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Miletos was an ancient Greek city on the western coast of Anatolia, near the mouth of the Maeander River in ancient Caria. By the 6th century B.C., Miletus had earned a maritime empire with many colonies, but brushed up against powerful Lydia at home, and the tyrant Polycrates of its neighbor to the west, Samos. When Cyrus of Persia defeated Croesus of Lydia in the middle of the 6th century B.C., Miletus fell under Persian rule. Miletos, along with most of Anatolia, was taken from Persia by Alexander the Great in 334 B.C. Miletos' greatest wealth and splendor was reached during the Hellenistic era and Roman times. Its ruins are located near the modern town of Balat in Aydin Province, Turkey. The symbols found on coins of Miletos include the lion, a star, and Apollo.
Caligula, 16 March 37 - 24 January 41 A.D.
This is an apparently unpublished and possibly unique variety of RPC I 2707. RPC I identifies only three specimens of the extremely rare but published variety with Caligula's head right and a star before him. The obverse die of this coin is shared with RPC I S-2704, which has a Drusilla reverse. We did not find another specimen of this variety online or in the many references examined.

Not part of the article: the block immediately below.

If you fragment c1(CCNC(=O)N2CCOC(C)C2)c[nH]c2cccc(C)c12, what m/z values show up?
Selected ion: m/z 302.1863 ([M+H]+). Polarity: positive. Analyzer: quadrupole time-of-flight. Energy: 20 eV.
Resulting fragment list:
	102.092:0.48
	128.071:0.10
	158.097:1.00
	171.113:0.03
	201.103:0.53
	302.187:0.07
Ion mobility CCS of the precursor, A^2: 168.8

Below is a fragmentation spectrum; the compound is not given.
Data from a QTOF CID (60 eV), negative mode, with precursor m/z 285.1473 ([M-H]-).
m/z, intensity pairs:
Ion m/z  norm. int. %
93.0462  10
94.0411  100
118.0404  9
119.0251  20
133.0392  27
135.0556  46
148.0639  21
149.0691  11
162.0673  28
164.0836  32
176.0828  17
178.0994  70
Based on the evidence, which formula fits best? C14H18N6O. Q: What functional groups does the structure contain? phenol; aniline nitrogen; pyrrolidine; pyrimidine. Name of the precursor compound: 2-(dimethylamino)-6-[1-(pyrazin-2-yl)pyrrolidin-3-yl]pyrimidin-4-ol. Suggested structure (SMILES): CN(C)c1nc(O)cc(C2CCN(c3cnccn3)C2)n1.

The temple depicted could be a simplified representation of the great Temple of Apollo at Didyma, located within Milesian territory and linked to Miletus by a sacred road. For other possible identities of the temple, see The Hexastyle Temple of Caligula by Joe Geranio in NumisWiki. RP87106. Brass AE 21, Apparently unpublished; RPC I S-2704A/2707 (normal obv. for 2702 is head r. with star before), F, dark patina with brass showing where it is worn, tight flan, obverselegend not fully struck, lamination flaw on rev. 9:00, porous, weight 6.123 g, maximum diameter 20.9 mm, die axis 225o, Miletos mint, 38 - 24 Jan 41 A.D.; obverse ΓAIOΣ KAIΣAP ΓEPMANIKOΣ ΣEBAΣTOΣ, laureate head left, no star; reversehexastyle temple, MIΛHΣIΩN in exergue; possibly unique; $300.00 (€255.00)
Miletos, Ionia, c. 225 - 195 B.C.
The ME monogram is listed in Deppert-Lippitz on drachms issued by the magistrates EYKΛEI∆HΣ (Eukleides) and TYXΩN (Tychon), but the bronze is apparently unpublished. The magistrate's name on our coin is obscure.GB90766. Bronze AE 14, apparently unpublished; cf. Deppert-Lippitz 715 ff. (different monogram, etc.); SNG Cop 985 (obscure monogram, etc.); BMC Ionia -, F, weight 2.157 g, maximum diameter 14.2 mm, die axis 0o, Miletos (near Balat, Turkey) mint, c. 225 - 195 B.C.; obverse laureate head of Apollo right; reverselion standing right, looking back at star of eight rays, no exergue line, MI (Miletos) monogram over ME monogram right, magistrate's name below; ex Forum (2010); very rare; $40.00 (€34.00)
Miletos, Ionia, c. 600 - 550 B.C.
Before the Persian invasion in the middle of the 6th century B.C., Miletus was the greatest and wealthiest of Greek cities and had a maritime empire with many colonies. After Cyrus of Persia defeated Croesus of Lydia in the middle of the 6th century B.C., Miletus fell under Persian rule.SH56865. Electrum 1/12th stater, Linzalone LN1120, SNG Kayhan 444 - 448, Klein 415, SNG Cop -, Rosen -, Weidauer -, aVF, weight 1.129 g, maximum diameter 7.1 mm, Miletos (near Balat, Turkey) mint, 600 - 550 B.C.; obverse lion's forepart right, right paw outstretched; reversecross of four pellets connected to a central pellet within a quadralobe incuse; SOLD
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